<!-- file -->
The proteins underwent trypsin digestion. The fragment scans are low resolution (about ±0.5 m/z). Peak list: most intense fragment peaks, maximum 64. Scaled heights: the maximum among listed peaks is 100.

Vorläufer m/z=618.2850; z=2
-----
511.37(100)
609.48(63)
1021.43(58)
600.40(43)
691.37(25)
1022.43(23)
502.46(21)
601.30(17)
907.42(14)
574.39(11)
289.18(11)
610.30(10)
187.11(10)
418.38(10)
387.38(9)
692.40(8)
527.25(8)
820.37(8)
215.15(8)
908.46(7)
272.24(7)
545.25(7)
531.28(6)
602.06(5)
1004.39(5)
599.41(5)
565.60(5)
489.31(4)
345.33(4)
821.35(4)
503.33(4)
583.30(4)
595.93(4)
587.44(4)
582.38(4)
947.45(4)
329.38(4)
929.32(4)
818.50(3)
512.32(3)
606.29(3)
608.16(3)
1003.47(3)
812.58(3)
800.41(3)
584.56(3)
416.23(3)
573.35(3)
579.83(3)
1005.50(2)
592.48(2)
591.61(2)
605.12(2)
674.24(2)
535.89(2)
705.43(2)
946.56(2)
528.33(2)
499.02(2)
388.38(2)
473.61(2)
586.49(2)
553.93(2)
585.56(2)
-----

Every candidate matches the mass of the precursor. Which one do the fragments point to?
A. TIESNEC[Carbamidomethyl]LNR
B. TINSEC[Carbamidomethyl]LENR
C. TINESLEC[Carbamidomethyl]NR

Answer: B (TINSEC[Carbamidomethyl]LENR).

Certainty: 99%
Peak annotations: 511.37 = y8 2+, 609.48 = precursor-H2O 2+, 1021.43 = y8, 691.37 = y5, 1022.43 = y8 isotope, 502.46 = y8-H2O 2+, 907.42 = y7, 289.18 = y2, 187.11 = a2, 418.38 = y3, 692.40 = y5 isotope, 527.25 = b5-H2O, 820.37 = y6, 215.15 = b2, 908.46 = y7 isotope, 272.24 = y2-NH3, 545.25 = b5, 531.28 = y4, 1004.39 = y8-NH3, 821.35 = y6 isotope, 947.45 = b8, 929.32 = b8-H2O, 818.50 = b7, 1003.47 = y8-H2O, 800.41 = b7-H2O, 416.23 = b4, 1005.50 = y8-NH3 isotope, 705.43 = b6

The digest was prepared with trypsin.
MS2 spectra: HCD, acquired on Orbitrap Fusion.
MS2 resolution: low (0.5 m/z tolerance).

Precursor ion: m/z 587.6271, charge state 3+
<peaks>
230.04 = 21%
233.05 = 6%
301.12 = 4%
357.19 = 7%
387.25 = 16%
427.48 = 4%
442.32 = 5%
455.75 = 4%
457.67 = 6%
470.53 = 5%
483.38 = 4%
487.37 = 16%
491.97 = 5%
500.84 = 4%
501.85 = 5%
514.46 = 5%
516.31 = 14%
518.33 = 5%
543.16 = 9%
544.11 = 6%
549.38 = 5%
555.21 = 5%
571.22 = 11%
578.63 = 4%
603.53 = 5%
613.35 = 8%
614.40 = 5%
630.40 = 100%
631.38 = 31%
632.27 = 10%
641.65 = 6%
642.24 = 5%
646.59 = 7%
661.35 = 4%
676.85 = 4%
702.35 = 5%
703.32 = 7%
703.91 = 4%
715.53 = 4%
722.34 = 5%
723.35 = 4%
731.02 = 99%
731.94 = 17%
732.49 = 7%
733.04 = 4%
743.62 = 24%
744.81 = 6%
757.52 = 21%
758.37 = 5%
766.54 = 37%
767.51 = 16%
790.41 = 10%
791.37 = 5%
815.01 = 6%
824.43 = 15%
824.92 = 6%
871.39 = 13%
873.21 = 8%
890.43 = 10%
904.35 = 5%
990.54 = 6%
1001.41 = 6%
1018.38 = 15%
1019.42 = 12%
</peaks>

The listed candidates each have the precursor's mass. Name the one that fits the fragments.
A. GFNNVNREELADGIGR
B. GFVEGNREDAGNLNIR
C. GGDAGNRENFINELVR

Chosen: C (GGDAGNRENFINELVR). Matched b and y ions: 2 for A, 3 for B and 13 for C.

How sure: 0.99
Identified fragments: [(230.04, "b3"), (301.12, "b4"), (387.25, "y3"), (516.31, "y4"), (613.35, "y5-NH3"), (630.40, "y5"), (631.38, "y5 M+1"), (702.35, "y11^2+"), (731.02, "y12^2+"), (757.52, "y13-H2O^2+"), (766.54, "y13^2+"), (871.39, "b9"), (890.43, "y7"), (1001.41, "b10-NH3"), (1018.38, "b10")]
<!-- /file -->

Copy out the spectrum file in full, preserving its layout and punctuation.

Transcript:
The proteins underwent trypsin digestion. The fragment scans are low resolution (about ±0.5 m/z). Peak list: most intense fragment peaks, maximum 64. Scaled heights: the maximum among listed peaks is 100.

Vorläufer m/z=618.2850; z=2
-----
511.37(100)
609.48(63)
1021.43(58)
600.40(43)
691.37(25)
1022.43(23)
502.46(21)
601.30(17)
907.42(14)
574.39(11)
289.18(11)
610.30(10)
187.11(10)
418.38(10)
387.38(9)
692.40(8)
527.25(8)
820.37(8)
215.15(8)
908.46(7)
272.24(7)
545.25(7)
531.28(6)
602.06(5)
1004.39(5)
599.41(5)
565.60(5)
489.31(4)
345.33(4)
821.35(4)
503.33(4)
583.30(4)
595.93(4)
587.44(4)
582.38(4)
947.45(4)
329.38(4)
929.32(4)
818.50(3)
512.32(3)
606.29(3)
608.16(3)
1003.47(3)
812.58(3)
800.41(3)
584.56(3)
416.23(3)
573.35(3)
579.83(3)
1005.50(2)
592.48(2)
591.61(2)
605.12(2)
674.24(2)
535.89(2)
705.43(2)
946.56(2)
528.33(2)
499.02(2)
388.38(2)
473.61(2)
586.49(2)
553.93(2)
585.56(2)
-----

Every candidate matches the mass of the precursor. Which one do the fragments point to?
A. TIESNEC[Carbamidomethyl]LNR
B. TINSEC[Carbamidomethyl]LENR
C. TINESLEC[Carbamidomethyl]NR

Answer: B (TINSEC[Carbamidomethyl]LENR).

Certainty: 99%
Peak annotations: 511.37 = y8 2+, 609.48 = precursor-H2O 2+, 1021.43 = y8, 691.37 = y5, 1022.43 = y8 isotope, 502.46 = y8-H2O 2+, 907.42 = y7, 289.18 = y2, 187.11 = a2, 418.38 = y3, 692.40 = y5 isotope, 527.25 = b5-H2O, 820.37 = y6, 215.15 = b2, 908.46 = y7 isotope, 272.24 = y2-NH3, 545.25 = b5, 531.28 = y4, 1004.39 = y8-NH3, 821.35 = y6 isotope, 947.45 = b8, 929.32 = b8-H2O, 818.50 = b7, 1003.47 = y8-H2O, 800.41 = b7-H2O, 416.23 = b4, 1005.50 = y8-NH3 isotope, 705.43 = b6

The digest was prepared with trypsin.
MS2 spectra: HCD, acquired on Orbitrap Fusion.
MS2 resolution: low (0.5 m/z tolerance).

Precursor ion: m/z 587.6271, charge state 3+
<peaks>
230.04 = 21%
233.05 = 6%
301.12 = 4%
357.19 = 7%
387.25 = 16%
427.48 = 4%
442.32 = 5%
455.75 = 4%
457.67 = 6%
470.53 = 5%
483.38 = 4%
487.37 = 16%
491.97 = 5%
500.84 = 4%
501.85 = 5%
514.46 = 5%
516.31 = 14%
518.33 = 5%
543.16 = 9%
544.11 = 6%
549.38 = 5%
555.21 = 5%
571.22 = 11%
578.63 = 4%
603.53 = 5%
613.35 = 8%
614.40 = 5%
630.40 = 100%
631.38 = 31%
632.27 = 10%
641.65 = 6%
642.24 = 5%
646.59 = 7%
661.35 = 4%
676.85 = 4%
702.35 = 5%
703.32 = 7%
703.91 = 4%
715.53 = 4%
722.34 = 5%
723.35 = 4%
731.02 = 99%
731.94 = 17%
732.49 = 7%
733.04 = 4%
743.62 = 24%
744.81 = 6%
757.52 = 21%
758.37 = 5%
766.54 = 37%
767.51 = 16%
790.41 = 10%
791.37 = 5%
815.01 = 6%
824.43 = 15%
824.92 = 6%
871.39 = 13%
873.21 = 8%
890.43 = 10%
904.35 = 5%
990.54 = 6%
1001.41 = 6%
1018.38 = 15%
1019.42 = 12%
</peaks>

The listed candidates each have the precursor's mass. Name the one that fits the fragments.
A. GFNNVNREELADGIGR
B. GFVEGNREDAGNLNIR
C. GGDAGNRENFINELVR

Chosen: C (GGDAGNRENFINELVR). Matched b and y ions: 2 for A, 3 for B and 13 for C.

How sure: 0.99
Identified fragments: [(230.04, "b3"), (301.12, "b4"), (387.25, "y3"), (516.31, "y4"), (613.35, "y5-NH3"), (630.40, "y5"), (631.38, "y5 M+1"), (702.35, "y11^2+"), (731.02, "y12^2+"), (757.52, "y13-H2O^2+"), (766.54, "y13^2+"), (871.39, "b9"), (890.43, "y7"), (1001.41, "b10-NH3"), (1018.38, "b10")]